Conklin's Theatre shuts down after claim denied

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For nearly 40 years, the big red barn in Goodfield has been host to some of this area’s biggest stars, funniest performances and even an original play or two.

On Wednesday, Sept. 30, Conklin’s Barn II Dinner Theatre ceased operations, the victim of a violent storm that left the structure unsafe and irreparable. Plans to relocate the theatre to a temporary stage in hopes the barn could be repaired were canceled because the theater is “in extreme financial peril,” a news release said.

The closure comes less than one month from Conklin’s 40th anniversary.

“I was really hoping we could get open in the new location to tide us over, but with the insurance claim denied, we have no choice but to cease operations immediately,” owner Mary Simon said.

“I am heartbroken to have to make this announcement. The barn employees are my family and our audiences are simply the best and so supportive. But I had no choice,” she said.

Simon said the damaging storm went through Goodfield on Aug. 18, and caused severe wind damage to the barn. However, the insurance company declared on Aug. 26 that the barn was unsafe but denied the claim that it was because of storm damage. Simon protested, but the denial was upheld on Tuesday.

“The insurance company is saying it wasn’t storm damage but just the barn falling down. But as recently as April 20, 2015, the insurance company insured the business as structurally sound without riders or restrictions. With the claim being denied, we’re in extreme financial peril and I was in danger of losing everything. I have no choice,” she said.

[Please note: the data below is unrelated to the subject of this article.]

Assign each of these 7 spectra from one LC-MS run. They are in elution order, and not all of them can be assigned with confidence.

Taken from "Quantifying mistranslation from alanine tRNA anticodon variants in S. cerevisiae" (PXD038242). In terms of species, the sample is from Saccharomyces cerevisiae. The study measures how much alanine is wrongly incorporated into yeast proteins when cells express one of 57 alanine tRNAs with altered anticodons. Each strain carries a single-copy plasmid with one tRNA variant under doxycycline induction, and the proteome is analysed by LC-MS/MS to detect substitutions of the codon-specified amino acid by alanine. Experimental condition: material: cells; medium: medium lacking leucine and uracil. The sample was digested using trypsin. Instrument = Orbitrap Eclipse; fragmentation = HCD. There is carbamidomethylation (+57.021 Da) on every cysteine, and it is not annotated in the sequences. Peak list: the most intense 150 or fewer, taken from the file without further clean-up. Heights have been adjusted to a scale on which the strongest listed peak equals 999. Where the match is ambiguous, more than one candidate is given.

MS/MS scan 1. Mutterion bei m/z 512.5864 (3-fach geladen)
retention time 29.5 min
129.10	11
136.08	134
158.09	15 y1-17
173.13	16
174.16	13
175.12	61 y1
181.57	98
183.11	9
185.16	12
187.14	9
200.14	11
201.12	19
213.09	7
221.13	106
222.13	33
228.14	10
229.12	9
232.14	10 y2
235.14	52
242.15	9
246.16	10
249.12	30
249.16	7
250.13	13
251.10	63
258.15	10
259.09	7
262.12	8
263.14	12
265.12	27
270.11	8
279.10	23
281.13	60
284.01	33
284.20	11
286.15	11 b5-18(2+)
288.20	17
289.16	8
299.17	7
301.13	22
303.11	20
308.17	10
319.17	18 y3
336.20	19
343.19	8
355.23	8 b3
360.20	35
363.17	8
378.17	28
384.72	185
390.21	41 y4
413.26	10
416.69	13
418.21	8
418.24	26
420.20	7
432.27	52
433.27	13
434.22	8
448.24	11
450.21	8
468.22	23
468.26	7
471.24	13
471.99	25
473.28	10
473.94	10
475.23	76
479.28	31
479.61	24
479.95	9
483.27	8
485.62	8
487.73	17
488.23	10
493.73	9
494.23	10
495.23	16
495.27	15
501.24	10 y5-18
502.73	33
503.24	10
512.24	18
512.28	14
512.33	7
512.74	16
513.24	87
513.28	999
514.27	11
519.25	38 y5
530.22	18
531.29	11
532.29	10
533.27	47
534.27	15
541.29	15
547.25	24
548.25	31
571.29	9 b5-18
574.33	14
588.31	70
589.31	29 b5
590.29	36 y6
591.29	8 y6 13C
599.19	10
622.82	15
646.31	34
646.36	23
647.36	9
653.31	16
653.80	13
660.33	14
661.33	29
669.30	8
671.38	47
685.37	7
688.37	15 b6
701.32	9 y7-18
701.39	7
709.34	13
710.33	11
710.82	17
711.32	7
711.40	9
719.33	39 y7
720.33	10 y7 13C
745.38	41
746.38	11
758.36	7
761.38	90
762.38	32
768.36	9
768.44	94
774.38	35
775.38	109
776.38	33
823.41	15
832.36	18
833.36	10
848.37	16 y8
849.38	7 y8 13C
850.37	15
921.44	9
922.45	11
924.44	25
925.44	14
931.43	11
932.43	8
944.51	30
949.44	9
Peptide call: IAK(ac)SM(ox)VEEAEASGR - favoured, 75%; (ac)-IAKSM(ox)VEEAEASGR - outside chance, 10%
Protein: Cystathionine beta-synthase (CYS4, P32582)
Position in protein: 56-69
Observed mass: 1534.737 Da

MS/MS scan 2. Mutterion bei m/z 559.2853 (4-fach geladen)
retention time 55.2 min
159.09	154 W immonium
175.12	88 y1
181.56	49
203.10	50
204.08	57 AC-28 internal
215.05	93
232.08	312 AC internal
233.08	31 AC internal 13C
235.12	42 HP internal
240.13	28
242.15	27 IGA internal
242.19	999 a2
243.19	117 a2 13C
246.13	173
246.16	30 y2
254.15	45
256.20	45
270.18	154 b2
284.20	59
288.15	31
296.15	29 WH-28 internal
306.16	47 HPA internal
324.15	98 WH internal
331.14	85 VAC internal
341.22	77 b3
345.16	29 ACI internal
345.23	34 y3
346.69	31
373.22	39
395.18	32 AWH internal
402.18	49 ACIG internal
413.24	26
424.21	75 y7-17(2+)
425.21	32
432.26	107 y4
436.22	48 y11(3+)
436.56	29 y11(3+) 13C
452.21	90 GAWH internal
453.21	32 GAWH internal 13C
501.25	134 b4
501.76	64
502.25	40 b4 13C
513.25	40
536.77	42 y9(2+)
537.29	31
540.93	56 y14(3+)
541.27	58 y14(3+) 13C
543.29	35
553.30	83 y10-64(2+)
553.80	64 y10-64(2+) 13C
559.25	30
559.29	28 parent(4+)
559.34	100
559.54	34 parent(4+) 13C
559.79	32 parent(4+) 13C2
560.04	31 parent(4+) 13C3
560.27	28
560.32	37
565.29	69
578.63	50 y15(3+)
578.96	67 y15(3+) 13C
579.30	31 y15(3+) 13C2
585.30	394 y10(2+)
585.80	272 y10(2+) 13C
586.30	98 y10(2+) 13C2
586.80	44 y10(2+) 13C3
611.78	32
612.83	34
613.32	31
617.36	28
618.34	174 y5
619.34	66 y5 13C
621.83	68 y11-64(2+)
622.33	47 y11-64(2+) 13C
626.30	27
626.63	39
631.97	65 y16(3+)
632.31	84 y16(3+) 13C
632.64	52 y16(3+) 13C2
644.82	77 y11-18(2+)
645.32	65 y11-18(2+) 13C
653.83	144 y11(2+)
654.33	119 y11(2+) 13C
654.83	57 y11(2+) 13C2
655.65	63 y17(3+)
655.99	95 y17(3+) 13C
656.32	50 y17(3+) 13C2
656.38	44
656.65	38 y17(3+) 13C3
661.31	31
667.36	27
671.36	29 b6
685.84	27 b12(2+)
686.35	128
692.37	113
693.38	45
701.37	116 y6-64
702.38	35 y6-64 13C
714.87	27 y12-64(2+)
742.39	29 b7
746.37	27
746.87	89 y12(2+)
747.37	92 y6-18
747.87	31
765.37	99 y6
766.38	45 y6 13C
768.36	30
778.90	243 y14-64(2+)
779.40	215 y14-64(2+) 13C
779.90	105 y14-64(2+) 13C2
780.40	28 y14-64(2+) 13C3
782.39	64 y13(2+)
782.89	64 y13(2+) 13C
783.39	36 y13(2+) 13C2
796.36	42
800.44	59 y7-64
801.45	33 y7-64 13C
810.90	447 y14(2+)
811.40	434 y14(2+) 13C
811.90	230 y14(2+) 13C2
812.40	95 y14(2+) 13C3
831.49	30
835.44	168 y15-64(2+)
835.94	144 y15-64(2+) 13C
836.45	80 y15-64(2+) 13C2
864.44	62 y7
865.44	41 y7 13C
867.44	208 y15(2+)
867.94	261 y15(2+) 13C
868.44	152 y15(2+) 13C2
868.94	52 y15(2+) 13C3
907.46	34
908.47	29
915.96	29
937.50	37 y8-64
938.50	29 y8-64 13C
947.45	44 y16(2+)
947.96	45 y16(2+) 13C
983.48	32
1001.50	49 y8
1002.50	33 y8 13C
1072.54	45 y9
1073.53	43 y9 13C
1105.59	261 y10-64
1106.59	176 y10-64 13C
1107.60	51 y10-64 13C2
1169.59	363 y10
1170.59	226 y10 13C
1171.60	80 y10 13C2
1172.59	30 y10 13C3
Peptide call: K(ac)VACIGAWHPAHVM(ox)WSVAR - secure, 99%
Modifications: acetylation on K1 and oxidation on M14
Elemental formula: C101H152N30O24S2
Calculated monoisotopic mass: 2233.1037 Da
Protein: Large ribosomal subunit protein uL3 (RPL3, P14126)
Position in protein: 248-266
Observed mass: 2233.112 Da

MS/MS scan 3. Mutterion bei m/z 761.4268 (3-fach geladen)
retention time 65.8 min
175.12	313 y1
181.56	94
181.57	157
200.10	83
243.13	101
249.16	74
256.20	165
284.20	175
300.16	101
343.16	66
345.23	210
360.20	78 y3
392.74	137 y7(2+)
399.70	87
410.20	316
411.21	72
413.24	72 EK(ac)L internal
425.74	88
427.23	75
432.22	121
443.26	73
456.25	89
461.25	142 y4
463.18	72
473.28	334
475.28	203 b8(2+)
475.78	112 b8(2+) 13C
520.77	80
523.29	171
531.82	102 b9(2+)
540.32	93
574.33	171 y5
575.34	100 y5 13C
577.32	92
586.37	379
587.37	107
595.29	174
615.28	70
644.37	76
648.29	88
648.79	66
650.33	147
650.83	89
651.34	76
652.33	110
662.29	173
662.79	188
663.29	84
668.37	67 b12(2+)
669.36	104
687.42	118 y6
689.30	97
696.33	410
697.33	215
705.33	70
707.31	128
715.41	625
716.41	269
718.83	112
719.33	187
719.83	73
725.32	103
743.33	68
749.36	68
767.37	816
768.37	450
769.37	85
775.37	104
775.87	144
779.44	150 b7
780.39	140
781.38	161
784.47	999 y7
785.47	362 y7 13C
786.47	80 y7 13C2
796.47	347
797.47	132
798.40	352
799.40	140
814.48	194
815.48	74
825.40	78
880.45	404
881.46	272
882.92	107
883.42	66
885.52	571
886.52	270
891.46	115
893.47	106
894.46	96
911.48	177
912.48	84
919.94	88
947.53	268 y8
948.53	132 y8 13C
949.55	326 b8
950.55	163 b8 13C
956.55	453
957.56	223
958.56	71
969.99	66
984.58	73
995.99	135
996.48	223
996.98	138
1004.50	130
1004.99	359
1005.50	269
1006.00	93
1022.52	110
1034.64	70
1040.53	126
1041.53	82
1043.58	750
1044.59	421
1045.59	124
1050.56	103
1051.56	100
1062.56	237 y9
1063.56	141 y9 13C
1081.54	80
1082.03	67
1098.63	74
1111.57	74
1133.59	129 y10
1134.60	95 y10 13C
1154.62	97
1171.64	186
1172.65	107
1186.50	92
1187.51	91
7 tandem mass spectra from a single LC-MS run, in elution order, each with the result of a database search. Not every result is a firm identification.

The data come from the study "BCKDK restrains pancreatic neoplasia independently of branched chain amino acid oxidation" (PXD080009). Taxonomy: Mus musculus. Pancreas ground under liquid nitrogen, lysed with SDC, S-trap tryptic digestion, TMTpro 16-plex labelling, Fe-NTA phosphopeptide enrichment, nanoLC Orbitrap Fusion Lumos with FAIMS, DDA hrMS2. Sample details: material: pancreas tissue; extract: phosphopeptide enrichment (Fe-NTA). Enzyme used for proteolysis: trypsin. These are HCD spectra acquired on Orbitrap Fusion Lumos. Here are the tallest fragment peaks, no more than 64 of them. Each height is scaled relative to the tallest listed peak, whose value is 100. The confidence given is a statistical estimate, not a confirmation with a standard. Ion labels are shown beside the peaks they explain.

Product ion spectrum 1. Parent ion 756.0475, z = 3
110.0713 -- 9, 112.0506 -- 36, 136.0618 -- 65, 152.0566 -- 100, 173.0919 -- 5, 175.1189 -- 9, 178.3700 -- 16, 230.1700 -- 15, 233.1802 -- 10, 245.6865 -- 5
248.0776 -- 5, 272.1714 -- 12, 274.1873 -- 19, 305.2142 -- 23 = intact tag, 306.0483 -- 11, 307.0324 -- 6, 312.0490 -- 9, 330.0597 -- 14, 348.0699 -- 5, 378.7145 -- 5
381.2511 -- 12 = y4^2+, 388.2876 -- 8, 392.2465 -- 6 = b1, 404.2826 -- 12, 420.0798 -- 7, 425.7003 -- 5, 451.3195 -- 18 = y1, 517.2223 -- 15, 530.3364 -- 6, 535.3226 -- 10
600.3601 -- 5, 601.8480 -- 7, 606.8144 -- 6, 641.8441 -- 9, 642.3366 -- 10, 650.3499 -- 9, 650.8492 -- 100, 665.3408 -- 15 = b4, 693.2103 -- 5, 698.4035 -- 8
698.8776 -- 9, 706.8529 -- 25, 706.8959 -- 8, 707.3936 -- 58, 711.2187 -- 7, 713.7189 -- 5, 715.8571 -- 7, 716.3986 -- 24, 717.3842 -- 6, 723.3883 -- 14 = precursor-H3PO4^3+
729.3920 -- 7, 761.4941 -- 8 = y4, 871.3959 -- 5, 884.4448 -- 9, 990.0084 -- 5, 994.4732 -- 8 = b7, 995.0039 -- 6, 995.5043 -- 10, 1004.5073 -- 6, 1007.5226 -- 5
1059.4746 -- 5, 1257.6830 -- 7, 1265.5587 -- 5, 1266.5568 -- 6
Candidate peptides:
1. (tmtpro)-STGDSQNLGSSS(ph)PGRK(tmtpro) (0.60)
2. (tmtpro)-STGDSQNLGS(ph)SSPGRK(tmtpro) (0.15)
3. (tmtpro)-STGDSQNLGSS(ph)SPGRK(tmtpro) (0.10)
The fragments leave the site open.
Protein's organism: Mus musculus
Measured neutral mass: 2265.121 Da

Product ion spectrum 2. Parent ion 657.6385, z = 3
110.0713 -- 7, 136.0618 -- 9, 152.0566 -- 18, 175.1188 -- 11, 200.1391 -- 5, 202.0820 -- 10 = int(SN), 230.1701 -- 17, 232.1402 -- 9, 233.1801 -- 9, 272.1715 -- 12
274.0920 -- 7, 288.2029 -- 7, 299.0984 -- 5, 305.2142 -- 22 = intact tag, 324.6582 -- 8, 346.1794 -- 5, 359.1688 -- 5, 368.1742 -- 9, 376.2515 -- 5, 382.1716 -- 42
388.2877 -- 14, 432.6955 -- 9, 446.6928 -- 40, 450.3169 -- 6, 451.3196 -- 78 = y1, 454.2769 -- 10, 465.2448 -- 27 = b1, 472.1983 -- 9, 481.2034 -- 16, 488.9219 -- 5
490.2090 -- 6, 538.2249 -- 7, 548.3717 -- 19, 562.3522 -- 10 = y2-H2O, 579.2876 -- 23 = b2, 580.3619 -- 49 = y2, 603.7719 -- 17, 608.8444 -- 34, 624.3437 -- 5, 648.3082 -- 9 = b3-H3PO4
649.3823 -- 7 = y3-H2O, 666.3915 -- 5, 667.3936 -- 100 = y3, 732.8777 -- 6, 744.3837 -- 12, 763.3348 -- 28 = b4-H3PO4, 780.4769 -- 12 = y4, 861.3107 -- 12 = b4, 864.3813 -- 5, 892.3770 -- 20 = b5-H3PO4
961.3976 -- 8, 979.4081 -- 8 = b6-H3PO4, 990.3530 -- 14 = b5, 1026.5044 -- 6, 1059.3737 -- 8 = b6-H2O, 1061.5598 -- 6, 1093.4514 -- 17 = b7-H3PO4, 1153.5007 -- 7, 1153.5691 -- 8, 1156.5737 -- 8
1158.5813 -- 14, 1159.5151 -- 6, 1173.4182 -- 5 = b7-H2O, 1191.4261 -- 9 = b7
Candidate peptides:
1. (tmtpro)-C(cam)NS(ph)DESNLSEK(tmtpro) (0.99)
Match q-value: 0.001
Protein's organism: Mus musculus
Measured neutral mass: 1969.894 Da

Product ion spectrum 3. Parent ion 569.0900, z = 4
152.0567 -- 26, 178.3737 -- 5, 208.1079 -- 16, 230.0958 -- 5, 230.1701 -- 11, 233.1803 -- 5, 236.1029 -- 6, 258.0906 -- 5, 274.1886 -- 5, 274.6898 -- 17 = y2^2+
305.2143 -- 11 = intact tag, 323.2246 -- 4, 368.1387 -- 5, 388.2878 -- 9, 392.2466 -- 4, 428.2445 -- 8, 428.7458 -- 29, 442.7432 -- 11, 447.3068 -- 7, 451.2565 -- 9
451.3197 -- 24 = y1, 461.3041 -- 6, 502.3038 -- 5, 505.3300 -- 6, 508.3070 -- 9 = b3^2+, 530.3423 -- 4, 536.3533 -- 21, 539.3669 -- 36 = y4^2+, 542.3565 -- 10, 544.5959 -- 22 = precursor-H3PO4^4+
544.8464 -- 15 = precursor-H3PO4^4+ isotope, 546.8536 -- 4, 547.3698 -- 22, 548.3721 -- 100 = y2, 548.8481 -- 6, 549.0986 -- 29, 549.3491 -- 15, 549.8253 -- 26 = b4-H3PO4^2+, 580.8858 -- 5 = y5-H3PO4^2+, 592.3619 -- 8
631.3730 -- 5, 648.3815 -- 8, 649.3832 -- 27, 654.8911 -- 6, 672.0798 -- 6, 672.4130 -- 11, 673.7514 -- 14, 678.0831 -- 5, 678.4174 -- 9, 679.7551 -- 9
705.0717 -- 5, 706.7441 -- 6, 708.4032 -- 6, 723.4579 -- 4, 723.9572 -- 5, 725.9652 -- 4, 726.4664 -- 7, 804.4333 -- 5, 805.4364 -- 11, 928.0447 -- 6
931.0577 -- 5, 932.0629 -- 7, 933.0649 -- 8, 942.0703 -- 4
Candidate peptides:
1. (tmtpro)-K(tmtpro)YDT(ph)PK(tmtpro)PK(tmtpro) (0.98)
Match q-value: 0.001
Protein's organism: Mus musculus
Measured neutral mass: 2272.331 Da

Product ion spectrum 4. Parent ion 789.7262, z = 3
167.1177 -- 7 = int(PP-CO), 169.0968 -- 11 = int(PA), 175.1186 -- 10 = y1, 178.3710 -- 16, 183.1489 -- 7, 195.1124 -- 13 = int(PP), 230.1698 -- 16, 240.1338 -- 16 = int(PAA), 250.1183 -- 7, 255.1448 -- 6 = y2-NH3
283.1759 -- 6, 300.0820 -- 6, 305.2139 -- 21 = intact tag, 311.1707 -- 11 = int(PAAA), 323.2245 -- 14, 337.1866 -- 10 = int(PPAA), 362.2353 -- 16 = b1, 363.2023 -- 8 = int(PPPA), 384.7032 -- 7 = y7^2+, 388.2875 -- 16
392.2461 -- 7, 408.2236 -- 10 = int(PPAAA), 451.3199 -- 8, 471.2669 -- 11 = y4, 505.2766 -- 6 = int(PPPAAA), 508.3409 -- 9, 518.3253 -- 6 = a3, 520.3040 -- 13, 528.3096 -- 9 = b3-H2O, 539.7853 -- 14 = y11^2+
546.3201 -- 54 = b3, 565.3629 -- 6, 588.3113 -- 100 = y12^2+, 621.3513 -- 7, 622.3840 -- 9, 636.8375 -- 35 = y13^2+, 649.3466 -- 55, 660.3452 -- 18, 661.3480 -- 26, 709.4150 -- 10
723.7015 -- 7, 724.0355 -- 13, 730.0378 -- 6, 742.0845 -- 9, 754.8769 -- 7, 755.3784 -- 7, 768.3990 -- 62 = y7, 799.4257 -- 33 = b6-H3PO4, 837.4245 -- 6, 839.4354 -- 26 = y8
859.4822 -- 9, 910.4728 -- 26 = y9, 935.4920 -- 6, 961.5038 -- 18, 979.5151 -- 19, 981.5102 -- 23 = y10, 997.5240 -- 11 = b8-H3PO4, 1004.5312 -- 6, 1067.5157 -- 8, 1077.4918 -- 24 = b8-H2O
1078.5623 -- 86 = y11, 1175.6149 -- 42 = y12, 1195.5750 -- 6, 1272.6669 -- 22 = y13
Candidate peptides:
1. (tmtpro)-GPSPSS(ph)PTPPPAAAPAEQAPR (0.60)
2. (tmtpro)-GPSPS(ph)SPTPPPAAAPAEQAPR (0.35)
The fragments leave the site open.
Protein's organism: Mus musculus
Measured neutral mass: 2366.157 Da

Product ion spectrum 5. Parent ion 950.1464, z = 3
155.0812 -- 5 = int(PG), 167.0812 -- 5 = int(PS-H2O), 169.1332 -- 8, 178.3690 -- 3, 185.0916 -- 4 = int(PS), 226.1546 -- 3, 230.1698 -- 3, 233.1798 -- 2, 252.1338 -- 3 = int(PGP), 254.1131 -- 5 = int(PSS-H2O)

“I just don’t understand how they could have reached that conclusion and denied the claim,” Simon added. She said her next step may include a lawsuit; for that reason she won’t identify the insurance company.

Simon said she had planned to re-open temporarily in a new location in Morton and to use the business interruption section of her insurance on the barn to make up for the fact she would not be able to perform as many nights. When the claim was denied, she had no business interruption insurance and she was unable to continue with those plans, nor was she able to continue to paying her employees, several of whom were performers at the barn.

After the barn closed, members of the company spent weeks on the phones, cancelling reservations for performances and re-scheduling reservations in the planned temporary facility in hopes that the company could continue operations with the help of insurance money. Since the insurance claim has been denied, and the proposed transfer isn’t possible, individual parties with reservations will not be called to be told of the closure of the company.

“I kept it going for seven weeks believing we’d be able to relocate temporarily and get back to the barn. This whole thing is a mess,” she said.

Simon said many patrons have stepped up with offers of help, but none can guarantee the company would be able to do more than three shows a week. With the costs involved, including salaries, “I just can’t make it on three shows a week,” she said.

However, she noted, she is still holding out hope to someday be able to reopen. “It’s not likely, but it’s possible.”

About the Author
Paul Gordon is the editor of The Peorian after spending 29 years of indentured servitude at the Peoria Journal Star. He’s an award-winning writer, raconteur and song-and-dance man. He also went to a high school whose team name is the Alices (that’s Vincennes Lincoln High School in Indiana; you can look it up).